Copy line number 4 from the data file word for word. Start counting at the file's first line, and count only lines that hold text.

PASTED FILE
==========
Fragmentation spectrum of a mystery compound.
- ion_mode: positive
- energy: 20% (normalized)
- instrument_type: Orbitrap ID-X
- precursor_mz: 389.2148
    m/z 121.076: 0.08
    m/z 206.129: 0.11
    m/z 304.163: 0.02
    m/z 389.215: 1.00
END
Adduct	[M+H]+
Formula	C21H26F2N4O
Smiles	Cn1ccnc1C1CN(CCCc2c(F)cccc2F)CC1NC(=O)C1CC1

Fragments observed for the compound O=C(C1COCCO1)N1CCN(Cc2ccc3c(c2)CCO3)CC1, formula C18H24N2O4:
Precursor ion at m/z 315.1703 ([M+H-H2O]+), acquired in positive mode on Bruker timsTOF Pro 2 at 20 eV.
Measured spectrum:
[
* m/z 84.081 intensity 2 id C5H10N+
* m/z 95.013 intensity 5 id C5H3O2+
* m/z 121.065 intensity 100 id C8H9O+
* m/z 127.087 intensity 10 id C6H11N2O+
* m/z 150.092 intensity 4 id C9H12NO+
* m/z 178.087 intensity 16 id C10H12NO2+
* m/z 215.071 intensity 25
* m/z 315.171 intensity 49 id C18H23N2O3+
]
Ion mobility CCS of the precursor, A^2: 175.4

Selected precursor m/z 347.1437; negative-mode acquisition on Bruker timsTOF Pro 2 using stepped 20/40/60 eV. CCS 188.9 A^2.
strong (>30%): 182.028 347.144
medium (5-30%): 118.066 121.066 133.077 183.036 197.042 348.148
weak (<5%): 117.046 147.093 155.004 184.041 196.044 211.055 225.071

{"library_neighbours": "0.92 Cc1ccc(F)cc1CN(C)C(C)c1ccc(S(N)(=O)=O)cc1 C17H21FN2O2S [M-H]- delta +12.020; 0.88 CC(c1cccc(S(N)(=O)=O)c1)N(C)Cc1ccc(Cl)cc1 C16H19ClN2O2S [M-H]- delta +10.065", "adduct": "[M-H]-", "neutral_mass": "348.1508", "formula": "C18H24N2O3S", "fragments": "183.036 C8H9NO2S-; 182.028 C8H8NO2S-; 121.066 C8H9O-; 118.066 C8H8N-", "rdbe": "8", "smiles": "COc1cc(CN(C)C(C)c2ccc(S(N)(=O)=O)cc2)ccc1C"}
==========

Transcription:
- instrument_type: Orbitrap ID-X